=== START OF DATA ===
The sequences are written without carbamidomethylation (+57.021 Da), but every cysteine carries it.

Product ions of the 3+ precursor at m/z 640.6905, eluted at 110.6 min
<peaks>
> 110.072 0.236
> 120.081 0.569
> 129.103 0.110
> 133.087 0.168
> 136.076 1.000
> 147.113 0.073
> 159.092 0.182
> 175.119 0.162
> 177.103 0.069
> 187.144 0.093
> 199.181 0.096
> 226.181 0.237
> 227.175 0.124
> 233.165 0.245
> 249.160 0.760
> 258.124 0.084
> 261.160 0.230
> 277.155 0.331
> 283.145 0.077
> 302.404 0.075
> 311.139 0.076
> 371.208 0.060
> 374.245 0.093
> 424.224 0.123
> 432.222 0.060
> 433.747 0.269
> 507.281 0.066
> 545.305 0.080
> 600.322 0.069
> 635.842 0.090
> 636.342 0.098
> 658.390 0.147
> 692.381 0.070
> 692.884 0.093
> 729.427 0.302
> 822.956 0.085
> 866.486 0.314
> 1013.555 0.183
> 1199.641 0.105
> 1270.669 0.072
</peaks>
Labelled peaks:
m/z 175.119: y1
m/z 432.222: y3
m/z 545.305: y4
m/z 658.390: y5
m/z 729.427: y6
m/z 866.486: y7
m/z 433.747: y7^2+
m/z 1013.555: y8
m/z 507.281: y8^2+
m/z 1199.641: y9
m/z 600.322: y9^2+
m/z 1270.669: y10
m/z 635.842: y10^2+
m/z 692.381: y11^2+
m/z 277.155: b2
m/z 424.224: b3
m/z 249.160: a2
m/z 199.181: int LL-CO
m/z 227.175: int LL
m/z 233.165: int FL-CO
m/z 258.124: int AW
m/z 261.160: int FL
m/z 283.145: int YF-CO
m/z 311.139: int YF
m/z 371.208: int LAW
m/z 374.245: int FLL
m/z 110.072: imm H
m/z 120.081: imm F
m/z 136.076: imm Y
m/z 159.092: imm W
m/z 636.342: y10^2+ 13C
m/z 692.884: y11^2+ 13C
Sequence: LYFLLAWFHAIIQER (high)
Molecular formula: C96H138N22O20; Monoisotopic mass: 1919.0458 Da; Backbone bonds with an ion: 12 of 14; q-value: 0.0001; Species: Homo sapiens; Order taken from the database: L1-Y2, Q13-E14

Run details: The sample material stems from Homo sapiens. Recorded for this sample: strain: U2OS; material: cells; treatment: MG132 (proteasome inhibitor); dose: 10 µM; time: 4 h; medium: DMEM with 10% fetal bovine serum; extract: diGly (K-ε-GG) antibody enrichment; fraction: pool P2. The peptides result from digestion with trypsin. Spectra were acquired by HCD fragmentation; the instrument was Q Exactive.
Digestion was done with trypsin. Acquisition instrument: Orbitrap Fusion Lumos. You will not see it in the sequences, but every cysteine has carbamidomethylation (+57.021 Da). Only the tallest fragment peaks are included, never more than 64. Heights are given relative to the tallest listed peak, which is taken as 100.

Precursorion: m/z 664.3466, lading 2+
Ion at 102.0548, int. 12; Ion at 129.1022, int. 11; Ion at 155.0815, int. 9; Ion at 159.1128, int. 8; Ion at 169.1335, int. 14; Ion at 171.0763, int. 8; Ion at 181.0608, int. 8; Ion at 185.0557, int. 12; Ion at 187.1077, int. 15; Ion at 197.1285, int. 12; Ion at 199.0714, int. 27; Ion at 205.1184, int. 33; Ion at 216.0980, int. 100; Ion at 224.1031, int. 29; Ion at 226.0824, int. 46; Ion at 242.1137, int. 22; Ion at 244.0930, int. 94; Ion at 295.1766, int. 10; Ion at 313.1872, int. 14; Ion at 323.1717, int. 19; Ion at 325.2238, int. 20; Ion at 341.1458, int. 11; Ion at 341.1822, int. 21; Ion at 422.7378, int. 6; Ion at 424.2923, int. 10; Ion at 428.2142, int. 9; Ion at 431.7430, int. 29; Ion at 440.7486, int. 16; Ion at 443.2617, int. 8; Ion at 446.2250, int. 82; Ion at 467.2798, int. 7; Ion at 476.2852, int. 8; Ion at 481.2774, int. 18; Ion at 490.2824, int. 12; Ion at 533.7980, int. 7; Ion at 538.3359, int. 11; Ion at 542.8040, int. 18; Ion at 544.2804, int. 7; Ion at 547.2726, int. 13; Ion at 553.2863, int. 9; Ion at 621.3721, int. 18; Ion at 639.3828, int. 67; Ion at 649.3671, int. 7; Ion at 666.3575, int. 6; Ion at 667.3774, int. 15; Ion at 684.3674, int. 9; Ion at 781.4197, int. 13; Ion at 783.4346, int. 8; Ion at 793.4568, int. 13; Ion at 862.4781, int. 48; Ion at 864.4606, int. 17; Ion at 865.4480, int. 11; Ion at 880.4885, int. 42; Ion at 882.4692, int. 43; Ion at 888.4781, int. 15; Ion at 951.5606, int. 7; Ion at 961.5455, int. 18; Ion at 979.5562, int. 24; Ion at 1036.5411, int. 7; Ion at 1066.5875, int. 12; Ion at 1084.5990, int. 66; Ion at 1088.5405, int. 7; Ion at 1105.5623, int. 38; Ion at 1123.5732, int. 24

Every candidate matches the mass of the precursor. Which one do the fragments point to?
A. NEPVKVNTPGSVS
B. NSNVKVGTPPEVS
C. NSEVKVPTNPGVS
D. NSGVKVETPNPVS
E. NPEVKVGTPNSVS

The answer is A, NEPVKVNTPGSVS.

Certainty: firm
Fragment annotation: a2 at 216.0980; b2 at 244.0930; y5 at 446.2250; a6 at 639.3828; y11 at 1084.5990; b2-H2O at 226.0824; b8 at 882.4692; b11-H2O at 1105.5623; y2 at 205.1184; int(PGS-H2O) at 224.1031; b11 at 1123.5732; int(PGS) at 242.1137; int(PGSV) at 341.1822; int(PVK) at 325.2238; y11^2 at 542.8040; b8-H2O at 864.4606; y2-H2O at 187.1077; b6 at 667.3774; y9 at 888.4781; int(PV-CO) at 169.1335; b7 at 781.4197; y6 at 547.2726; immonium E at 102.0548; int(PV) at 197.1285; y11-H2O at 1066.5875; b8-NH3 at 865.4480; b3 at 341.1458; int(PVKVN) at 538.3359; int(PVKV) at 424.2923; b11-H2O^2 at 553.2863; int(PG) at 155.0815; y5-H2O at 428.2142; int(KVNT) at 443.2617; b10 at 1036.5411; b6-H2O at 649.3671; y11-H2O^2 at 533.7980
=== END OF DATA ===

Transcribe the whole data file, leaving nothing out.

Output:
The sequences are written without carbamidomethylation (+57.021 Da), but every cysteine carries it.

Product ions of the 3+ precursor at m/z 640.6905, eluted at 110.6 min
<peaks>
> 110.072 0.236
> 120.081 0.569
> 129.103 0.110
> 133.087 0.168
> 136.076 1.000
> 147.113 0.073
> 159.092 0.182
> 175.119 0.162
> 177.103 0.069
> 187.144 0.093
> 199.181 0.096
> 226.181 0.237
> 227.175 0.124
> 233.165 0.245
> 249.160 0.760
> 258.124 0.084
> 261.160 0.230
> 277.155 0.331
> 283.145 0.077
> 302.404 0.075
> 311.139 0.076
> 371.208 0.060
> 374.245 0.093
> 424.224 0.123
> 432.222 0.060
> 433.747 0.269
> 507.281 0.066
> 545.305 0.080
> 600.322 0.069
> 635.842 0.090
> 636.342 0.098
> 658.390 0.147
> 692.381 0.070
> 692.884 0.093
> 729.427 0.302
> 822.956 0.085
> 866.486 0.314
> 1013.555 0.183
> 1199.641 0.105
> 1270.669 0.072
</peaks>
Labelled peaks:
m/z 175.119: y1
m/z 432.222: y3
m/z 545.305: y4
m/z 658.390: y5
m/z 729.427: y6
m/z 866.486: y7
m/z 433.747: y7^2+
m/z 1013.555: y8
m/z 507.281: y8^2+
m/z 1199.641: y9
m/z 600.322: y9^2+
m/z 1270.669: y10
m/z 635.842: y10^2+
m/z 692.381: y11^2+
m/z 277.155: b2
m/z 424.224: b3
m/z 249.160: a2
m/z 199.181: int LL-CO
m/z 227.175: int LL
m/z 233.165: int FL-CO
m/z 258.124: int AW
m/z 261.160: int FL
m/z 283.145: int YF-CO
m/z 311.139: int YF
m/z 371.208: int LAW
m/z 374.245: int FLL
m/z 110.072: imm H
m/z 120.081: imm F
m/z 136.076: imm Y
m/z 159.092: imm W
m/z 636.342: y10^2+ 13C
m/z 692.884: y11^2+ 13C
Sequence: LYFLLAWFHAIIQER (high)
Molecular formula: C96H138N22O20; Monoisotopic mass: 1919.0458 Da; Backbone bonds with an ion: 12 of 14; q-value: 0.0001; Species: Homo sapiens; Order taken from the database: L1-Y2, Q13-E14

Run details: The sample material stems from Homo sapiens. Recorded for this sample: strain: U2OS; material: cells; treatment: MG132 (proteasome inhibitor); dose: 10 µM; time: 4 h; medium: DMEM with 10% fetal bovine serum; extract: diGly (K-ε-GG) antibody enrichment; fraction: pool P2. The peptides result from digestion with trypsin. Spectra were acquired by HCD fragmentation; the instrument was Q Exactive.
Digestion was done with trypsin. Acquisition instrument: Orbitrap Fusion Lumos. You will not see it in the sequences, but every cysteine has carbamidomethylation (+57.021 Da). Only the tallest fragment peaks are included, never more than 64. Heights are given relative to the tallest listed peak, which is taken as 100.

Precursorion: m/z 664.3466, lading 2+
Ion at 102.0548, int. 12; Ion at 129.1022, int. 11; Ion at 155.0815, int. 9; Ion at 159.1128, int. 8; Ion at 169.1335, int. 14; Ion at 171.0763, int. 8; Ion at 181.0608, int. 8; Ion at 185.0557, int. 12; Ion at 187.1077, int. 15; Ion at 197.1285, int. 12; Ion at 199.0714, int. 27; Ion at 205.1184, int. 33; Ion at 216.0980, int. 100; Ion at 224.1031, int. 29; Ion at 226.0824, int. 46; Ion at 242.1137, int. 22; Ion at 244.0930, int. 94; Ion at 295.1766, int. 10; Ion at 313.1872, int. 14; Ion at 323.1717, int. 19; Ion at 325.2238, int. 20; Ion at 341.1458, int. 11; Ion at 341.1822, int. 21; Ion at 422.7378, int. 6; Ion at 424.2923, int. 10; Ion at 428.2142, int. 9; Ion at 431.7430, int. 29; Ion at 440.7486, int. 16; Ion at 443.2617, int. 8; Ion at 446.2250, int. 82; Ion at 467.2798, int. 7; Ion at 476.2852, int. 8; Ion at 481.2774, int. 18; Ion at 490.2824, int. 12; Ion at 533.7980, int. 7; Ion at 538.3359, int. 11; Ion at 542.8040, int. 18; Ion at 544.2804, int. 7; Ion at 547.2726, int. 13; Ion at 553.2863, int. 9; Ion at 621.3721, int. 18; Ion at 639.3828, int. 67; Ion at 649.3671, int. 7; Ion at 666.3575, int. 6; Ion at 667.3774, int. 15; Ion at 684.3674, int. 9; Ion at 781.4197, int. 13; Ion at 783.4346, int. 8; Ion at 793.4568, int. 13; Ion at 862.4781, int. 48; Ion at 864.4606, int. 17; Ion at 865.4480, int. 11; Ion at 880.4885, int. 42; Ion at 882.4692, int. 43; Ion at 888.4781, int. 15; Ion at 951.5606, int. 7; Ion at 961.5455, int. 18; Ion at 979.5562, int. 24; Ion at 1036.5411, int. 7; Ion at 1066.5875, int. 12; Ion at 1084.5990, int. 66; Ion at 1088.5405, int. 7; Ion at 1105.5623, int. 38; Ion at 1123.5732, int. 24

Every candidate matches the mass of the precursor. Which one do the fragments point to?
A. NEPVKVNTPGSVS
B. NSNVKVGTPPEVS
C. NSEVKVPTNPGVS
D. NSGVKVETPNPVS
E. NPEVKVGTPNSVS

The answer is A, NEPVKVNTPGSVS.

Certainty: firm
Fragment annotation: a2 at 216.0980; b2 at 244.0930; y5 at 446.2250; a6 at 639.3828; y11 at 1084.5990; b2-H2O at 226.0824; b8 at 882.4692; b11-H2O at 1105.5623; y2 at 205.1184; int(PGS-H2O) at 224.1031; b11 at 1123.5732; int(PGS) at 242.1137; int(PGSV) at 341.1822; int(PVK) at 325.2238; y11^2 at 542.8040; b8-H2O at 864.4606; y2-H2O at 187.1077; b6 at 667.3774; y9 at 888.4781; int(PV-CO) at 169.1335; b7 at 781.4197; y6 at 547.2726; immonium E at 102.0548; int(PV) at 197.1285; y11-H2O at 1066.5875; b8-NH3 at 865.4480; b3 at 341.1458; int(PVKVN) at 538.3359; int(PVKV) at 424.2923; b11-H2O^2 at 553.2863; int(PG) at 155.0815; y5-H2O at 428.2142; int(KVNT) at 443.2617; b10 at 1036.5411; b6-H2O at 649.3671; y11-H2O^2 at 533.7980